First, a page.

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Visual attention during decision-making in natural environments

Gidlöf, Kerstin LU (2014) In Lund University Cognitive Science 159.
Abstract
This thesis investigates visual attention during decision-making in natural environments in four different studies.



The first study demonstrated that decisions in the supermarket were suboptimal and this did not seem to relate to the amount of products attended to or the amount of time spent on each product. Consumers also failed to look at a subsection of products that better suited their preferences.



The second study investigated the ‘central gaze bias’ found in lab-based eye tracking. The results from a monitor setting were compared to a real supermarket shelf. The distribution of visual attention was significantly closer to the centre of the shelf in the monitor condition compared to the... (More)
This thesis investigates visual attention during decision-making in natural environments in four different studies.



The first study demonstrated that decisions in the supermarket were suboptimal and this did not seem to relate to the amount of products attended to or the amount of time spent on each product. Consumers also failed to look at a subsection of products that better suited their preferences.



The second study investigated the ‘central gaze bias’ found in lab-based eye tracking. The results from a monitor setting were compared to a real supermarket shelf. The distribution of visual attention was significantly closer to the centre of the shelf in the monitor condition compared to the supermarket.



In the third study the visual behaviour of consumers buying (or searching for) products in a supermarket was measured and used to analyse the stages of their decision process. Existing models of the stages of the decision-making process were refined and revealed differences between a decision-making task and a search task. In particular the second (evaluation) stage of a decision task contained more re-dwells than the second stage of a comparable search task.



The fourth study took a closer look at interacting cognitive processes during decision-making and their impact on visual attention. Participants’ visual attention during decisions was sensitive to evaluations made already during encoding and decisions were strongly characterized by preferential looking to to-be-chosen options. (Less)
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author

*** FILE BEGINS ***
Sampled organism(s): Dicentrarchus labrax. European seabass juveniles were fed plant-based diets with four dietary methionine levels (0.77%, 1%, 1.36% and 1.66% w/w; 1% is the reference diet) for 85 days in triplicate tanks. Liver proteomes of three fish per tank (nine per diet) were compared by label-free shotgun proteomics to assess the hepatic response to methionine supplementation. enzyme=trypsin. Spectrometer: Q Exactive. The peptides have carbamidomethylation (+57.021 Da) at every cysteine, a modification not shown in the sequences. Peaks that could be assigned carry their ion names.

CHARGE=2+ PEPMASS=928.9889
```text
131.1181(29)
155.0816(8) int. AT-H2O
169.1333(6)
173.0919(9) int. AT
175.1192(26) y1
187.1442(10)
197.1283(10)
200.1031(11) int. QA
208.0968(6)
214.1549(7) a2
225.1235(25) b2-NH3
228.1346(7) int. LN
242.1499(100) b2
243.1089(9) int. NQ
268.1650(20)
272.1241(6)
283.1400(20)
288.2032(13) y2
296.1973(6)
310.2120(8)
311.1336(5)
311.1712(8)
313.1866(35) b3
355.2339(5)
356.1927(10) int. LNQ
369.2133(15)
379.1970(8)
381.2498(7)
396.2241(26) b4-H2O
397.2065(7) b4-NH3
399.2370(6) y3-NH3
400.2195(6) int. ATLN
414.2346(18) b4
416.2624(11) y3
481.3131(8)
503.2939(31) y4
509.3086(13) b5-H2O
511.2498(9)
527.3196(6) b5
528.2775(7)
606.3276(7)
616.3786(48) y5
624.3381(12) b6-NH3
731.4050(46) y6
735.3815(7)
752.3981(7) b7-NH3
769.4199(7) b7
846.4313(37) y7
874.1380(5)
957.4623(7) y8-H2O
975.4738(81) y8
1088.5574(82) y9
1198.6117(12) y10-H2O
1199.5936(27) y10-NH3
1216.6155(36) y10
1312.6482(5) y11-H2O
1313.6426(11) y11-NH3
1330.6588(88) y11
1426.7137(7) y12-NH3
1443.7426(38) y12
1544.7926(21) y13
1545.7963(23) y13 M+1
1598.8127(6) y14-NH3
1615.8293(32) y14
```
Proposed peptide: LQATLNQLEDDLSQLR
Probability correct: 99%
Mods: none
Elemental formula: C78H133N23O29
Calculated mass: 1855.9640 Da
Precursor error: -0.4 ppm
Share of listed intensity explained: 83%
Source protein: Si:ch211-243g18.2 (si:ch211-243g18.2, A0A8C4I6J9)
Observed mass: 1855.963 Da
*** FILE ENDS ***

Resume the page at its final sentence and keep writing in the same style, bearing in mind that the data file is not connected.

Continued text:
supervisor
opponent
  • Professor Gilchrist, Iain, University of Bristol, England
organization
publishing date
type
Thesis
publication status
published
subject
keywords
decision-making, visual attention, process tracing, consumer behaviour
in
Lund University Cognitive Science
volume
159
pages
152 pages
defense location
Sal B237, LUX, Helgonavägen 3, Lund
defense date
2015-01-12 10:15
ISSN
1101-8453
ISBN
978-91-87833-17-5
language
English
LU publication?
yes
id
c5baf96b-5fab-4c58-b23f-9d76f33f6d2e (old id 4863175)
date added to LUP
2014-12-15 13:59:03
date last changed
2016-09-19 08:45:00
@misc{c5baf96b-5fab-4c58-b23f-9d76f33f6d2e,
  abstract     = {This thesis investigates visual attention during decision-making in natural environments in four different studies. <br/><br>
<br/><br>
The first study demonstrated that decisions in the supermarket were suboptimal and this did not seem to relate to the amount of products attended to or the amount of time spent on each product. Consumers also failed to look at a subsection of products that better suited their preferences.<br/><br>
<br/><br>
The second study investigated the ‘central gaze bias’ found in lab-based eye tracking. The results from a monitor setting were compared to a real supermarket shelf. The distribution of visual attention was significantly closer to the centre of the shelf in the monitor condition compared to the supermarket.<br/><br>
<br/><br>
In the third study the visual behaviour of consumers buying (or searching for) products in a supermarket was measured and used to analyse the stages of their decision process. Existing models of the stages of the decision-making process were refined and revealed differences between a decision-making task and a search task. In particular the second (evaluation) stage of a decision task contained more re-dwells than the second stage of a comparable search task.<br/><br>
<br/><br>
The fourth study took a closer look at interacting cognitive processes during decision-making and their impact on visual attention. Participants’ visual attention during decisions was sensitive to evaluations made already during encoding and decisions were strongly characterized by preferential looking to to-be-chosen options.},
  author       = {Gidlöf, Kerstin},
  isbn         = {978-91-87833-17-5},
  issn         = {1101-8453},
  keyword      = {decision-making,visual attention,process tracing,consumer behaviour},
  language     = {eng},
  pages        = {152},
  series       = {Lund University Cognitive Science},
  title        = {Visual attention during decision-making in natural environments},
  volume       = {159},
  year         = {2014},
}